13. EU risks fuelling horrific abuse of refugees and migrants in Libya

June 2016

www.amnesty.org/en/latest/news/2016/06/eu-risks-fuelling-horrific-abuse-...

 

14. A safer sea: the impact of increased search and rescue operations in the central Mediterranean

July 2015

https://www.amnesty.org/en/documents/eur03/2059/2015/en/

 

15. ‘Libya is full of cruelty’: Stories of abduction, sexual violence and abuse from migrants and refugees

May 2015

https://www.amnesty.org/en/documents/mde19/1578/2015/en/

 

16. Europe's sinking shame: the failure to save refugees and migrants at sea

April 2015

https://www.Amnesty.Org/en/documents/eur03/1434/2015/en/

 

17. Lives adrift: refugees and migrants in peril in the central Mediterranean

September 2014

https://www.Amnesty.Org/en/documents/eur05/006/2014/en/

 

18. Scapegoats of fear: Rights of refugees, asylum-seekers and migrants abused in Libya

June 2013

https://www.amnesty.org/en/documents/MDE19/007/2013/en/

 

 

B. PUBLICATIONS BY HUMAN RIGHTS WATCH

 

1. EU Governments Face Crucial Decision on Shared Sea Rescue Responsibility

October 3, 2019

https://www.hrw.org/news/2019/10/03/eu-governments-face-crucial-decision...

 

2. Libya: Deadly Attack Highlights Disregard for Civilians

EU Containment Policy Helps Keep Migrants in Harm’s Way

July 3, 2019

https://www.hrw.org/news/2019/07/03/libya-deadly-attack-highlights-disre...

 

3. Italy: End Curbs on Rescue at Sea

Rome Should Not Prosecute NGO Ship Captain

June 26, 2019

https://www.hrw.org/news/2019/06/26/italy-end-curbs-rescue-sea

 

4. Italy: Reject Anti-Rescue Proposals

Criminal Penalties Could Deter Saving Lives at Sea

May 16, 2019

https://www.hrw.org/news/2019/05/16/italy-reject-anti-rescue-proposals

 

5. Libya: Detained Migrants at Risk in Tripoli Clashes

Release and Evacuate Them to Safety

April 25, 2019

https://www.hrw.org/news/2019/04/25/libya-detained-migrants-risk-tripoli...

 

6. Libya: Nightmarish Detention for Migrants, Asylum Seekers

EU and Italy Bear Responsibility, Should Condition Cooperation

January 21, 2019

https://www.hrw.org/news/2019/01/21/libya-nightmarish-detention-migrants...

 

7. No Escape from Hell

EU Policies Contribute to Abuse of Migrants in Libya

January 21, 2019

https://www.hrw.org/report/2019/01/21/no-escape-hell/eu-policies-contrib...

 

8. Libya: Migrants Forced off Ship at Libya Port

Misrata Security Forces Use Force After Rescued People Refuse to Land

November 21, 2018

https://www.hrw.org/news/2018/11/21/libya-migrants-forced-ship-libya-port

 

9. Europe: Save Mediterranean Rescue Ship

Aquarius Has Saved Thousands of Lives

October 3, 2018

https://www.hrw.org/news/2018/10/03/europe-save-mediterranean-rescue-ship

 

10. EU/Italy/Libya: Disputes Over Rescues Put Lives at Risk

Allow European Rescues, Agree on Safe Disembarkation

July 25, 2018

https://www.hrw.org/news/2018/07/25/eu/italy/libya-disputes-over-rescues...

 

11. Italy: Migrant Rescue Ship Impounded

Don’t Criminalize Saving Lives

March 19, 2018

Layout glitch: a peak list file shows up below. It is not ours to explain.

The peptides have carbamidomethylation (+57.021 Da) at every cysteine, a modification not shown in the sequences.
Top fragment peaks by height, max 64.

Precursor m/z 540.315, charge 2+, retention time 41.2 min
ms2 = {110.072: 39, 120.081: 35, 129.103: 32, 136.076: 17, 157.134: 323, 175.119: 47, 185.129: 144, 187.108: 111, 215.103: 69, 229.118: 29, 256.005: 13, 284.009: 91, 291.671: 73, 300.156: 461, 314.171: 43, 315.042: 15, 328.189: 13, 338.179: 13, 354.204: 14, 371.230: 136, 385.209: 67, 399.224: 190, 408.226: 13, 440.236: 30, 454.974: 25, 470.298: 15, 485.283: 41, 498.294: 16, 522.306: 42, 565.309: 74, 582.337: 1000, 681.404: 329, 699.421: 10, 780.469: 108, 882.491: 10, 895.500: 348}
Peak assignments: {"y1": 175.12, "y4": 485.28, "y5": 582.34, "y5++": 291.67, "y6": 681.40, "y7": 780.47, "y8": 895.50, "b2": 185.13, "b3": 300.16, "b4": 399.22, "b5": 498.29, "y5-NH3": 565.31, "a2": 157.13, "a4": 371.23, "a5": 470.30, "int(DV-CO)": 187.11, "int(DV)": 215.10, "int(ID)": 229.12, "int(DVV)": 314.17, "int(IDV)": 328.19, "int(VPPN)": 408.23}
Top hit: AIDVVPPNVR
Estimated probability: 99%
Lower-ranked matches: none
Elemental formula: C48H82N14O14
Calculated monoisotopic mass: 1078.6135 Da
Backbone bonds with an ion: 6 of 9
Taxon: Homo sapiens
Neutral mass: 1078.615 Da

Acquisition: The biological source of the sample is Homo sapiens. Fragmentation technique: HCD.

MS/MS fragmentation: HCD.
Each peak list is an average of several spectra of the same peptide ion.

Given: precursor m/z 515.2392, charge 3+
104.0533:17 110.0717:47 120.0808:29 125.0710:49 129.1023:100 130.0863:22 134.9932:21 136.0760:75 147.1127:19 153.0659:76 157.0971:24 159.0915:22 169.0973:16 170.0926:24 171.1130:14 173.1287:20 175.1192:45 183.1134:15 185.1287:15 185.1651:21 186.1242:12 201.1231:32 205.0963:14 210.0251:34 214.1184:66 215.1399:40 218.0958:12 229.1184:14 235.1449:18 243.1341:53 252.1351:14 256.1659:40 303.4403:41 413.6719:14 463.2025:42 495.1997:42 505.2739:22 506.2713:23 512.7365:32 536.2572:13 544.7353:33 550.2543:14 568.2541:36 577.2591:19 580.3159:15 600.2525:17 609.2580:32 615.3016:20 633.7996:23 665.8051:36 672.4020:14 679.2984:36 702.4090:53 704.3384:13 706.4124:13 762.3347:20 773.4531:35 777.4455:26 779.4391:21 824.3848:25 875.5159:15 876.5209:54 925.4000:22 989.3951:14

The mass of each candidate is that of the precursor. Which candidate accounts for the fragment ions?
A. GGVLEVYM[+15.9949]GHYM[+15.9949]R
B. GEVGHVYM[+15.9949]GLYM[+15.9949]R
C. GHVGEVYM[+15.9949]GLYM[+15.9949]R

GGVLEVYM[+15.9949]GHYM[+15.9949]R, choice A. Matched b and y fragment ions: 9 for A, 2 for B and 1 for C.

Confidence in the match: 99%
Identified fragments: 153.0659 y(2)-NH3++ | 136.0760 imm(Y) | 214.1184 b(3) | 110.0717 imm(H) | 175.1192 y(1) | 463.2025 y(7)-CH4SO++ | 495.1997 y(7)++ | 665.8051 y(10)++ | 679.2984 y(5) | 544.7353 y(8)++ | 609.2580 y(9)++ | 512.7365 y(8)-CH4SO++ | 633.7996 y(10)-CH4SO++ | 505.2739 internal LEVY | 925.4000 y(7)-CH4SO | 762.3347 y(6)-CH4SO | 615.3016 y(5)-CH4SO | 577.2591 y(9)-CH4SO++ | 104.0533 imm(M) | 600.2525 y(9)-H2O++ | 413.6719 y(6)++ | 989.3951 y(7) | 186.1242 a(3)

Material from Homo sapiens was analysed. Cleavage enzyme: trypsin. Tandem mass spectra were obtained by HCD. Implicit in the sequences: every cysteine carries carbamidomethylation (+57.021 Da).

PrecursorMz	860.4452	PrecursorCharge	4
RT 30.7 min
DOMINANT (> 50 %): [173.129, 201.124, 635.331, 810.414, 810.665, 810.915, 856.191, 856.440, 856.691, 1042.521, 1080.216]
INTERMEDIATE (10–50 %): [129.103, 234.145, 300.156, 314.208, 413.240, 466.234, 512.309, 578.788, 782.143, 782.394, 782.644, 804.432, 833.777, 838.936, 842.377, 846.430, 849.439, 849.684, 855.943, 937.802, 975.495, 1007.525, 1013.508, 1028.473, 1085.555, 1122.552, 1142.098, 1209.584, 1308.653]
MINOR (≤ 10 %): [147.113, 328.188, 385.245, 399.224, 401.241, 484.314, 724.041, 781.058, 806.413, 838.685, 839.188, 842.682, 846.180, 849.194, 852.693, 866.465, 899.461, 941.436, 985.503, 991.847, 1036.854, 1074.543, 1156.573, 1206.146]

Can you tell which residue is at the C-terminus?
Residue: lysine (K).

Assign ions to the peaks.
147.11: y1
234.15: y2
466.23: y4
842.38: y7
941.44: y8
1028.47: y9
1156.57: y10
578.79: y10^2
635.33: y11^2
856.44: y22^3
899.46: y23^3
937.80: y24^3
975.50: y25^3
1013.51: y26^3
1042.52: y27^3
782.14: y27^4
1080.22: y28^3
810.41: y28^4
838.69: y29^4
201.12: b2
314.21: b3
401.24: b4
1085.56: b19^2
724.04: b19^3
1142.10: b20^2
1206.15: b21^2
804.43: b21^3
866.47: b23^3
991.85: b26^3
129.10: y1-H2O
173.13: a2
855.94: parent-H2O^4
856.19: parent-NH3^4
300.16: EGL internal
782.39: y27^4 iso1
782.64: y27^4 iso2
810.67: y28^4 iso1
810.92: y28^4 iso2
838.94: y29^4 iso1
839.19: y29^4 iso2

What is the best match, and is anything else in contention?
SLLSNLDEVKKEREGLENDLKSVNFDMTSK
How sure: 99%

https://www.hrw.org/news/2018/03/19/italy-migrant-rescue-ship-impounded

 

12. Italy: Navy Support for Libya May Endanger Migrants

Help for Libyan Coast Guard Risks Complicity in Abuse

August 2, 2017

https://www.hrw.org/news/2017/08/02/italy-navy-support-libya-may-endange...

 

13. EU: Draft Code for Sea Rescues Threatens Lives

Leaked Document Would Tie Nongovernmental Groups’ Hands

July 12, 2017

https://www.hrw.org/news/2017/07/12/eu-draft-code-sea-rescues-threatens-...

 

14. EU: Boat Migration Demands Shared Responsibility

Rescue and Safe Ports Needed as Libyan Authorities Unable to Guarantee Rights or Protect People

July 4, 2017

https://www.hrw.org/news/2017/07/04/eu-boat-migration-demands-shared-res...

 

15. EU: Shifting Rescue to Libya Risks Lives

Italy Should Direct Safe Rescues

June 19, 2017

https://www.hrw.org/news/2017/06/19/eu-shifting-rescue-libya-risks-lives

 

16. EU: Put Rights Above Politics

Outsourcing Migration Responsibility to Libya Fraught with Risks

February 1, 2017

https://www.hrw.org/news/2017/02/01/eu-put-rights-above-politics

 

17. Libya: End ‘Horrific’ Abuse of Detained Migrants

UN Report Details Widespread Torture, Forced Labor, Sexual Violence

December 14, 2016

https://www.hrw.org/news/2016/12/14/libya-end-horrific-abuse-detained-mi...

 

18. EU Policies Put Refugees At Risk

An Agenda to Restore Protection

November 23, 2016

https://www.hrw.org/news/2016/11/23/eu-policies-put-refugees-risk

 

19. EU/NATO: Europe’s Plan Endangers Foreigners in Libya

Migrants, Asylum Seekers Face Killings, Torture, and Rape

July 6, 2016

https://www.hrw.org/news/2016/07/06/eu/nato-europes-plan-endangers-foreigners-libya

 

20. EU: Migrants Seeking Opportunity or Refugees Seeking Protection?

July 28, 2015

https://www.hrw.org/news/2015/07/28/eu-migrants-seeking-opportunity-or-r...

 

21. The Mediterranean Migration Crisis

Why People Flee, What the EU Should Do

June 19, 2015

https://www.hrw.org/report/2015/06/19/mediterranean-migration-crisis/why-people-flee-what-eu-should-do

 

22. EU: Rights Abuses at Home Drive Mediterranean Crisis

Migrants Detail Horrors That Caused Them to Flee

June 19, 2015

https://www.hrw.org/news/2015/06/19/eu-rights-abuses-home-drive-mediterr...

 

23. EU: Mixed Messages on Boat Migration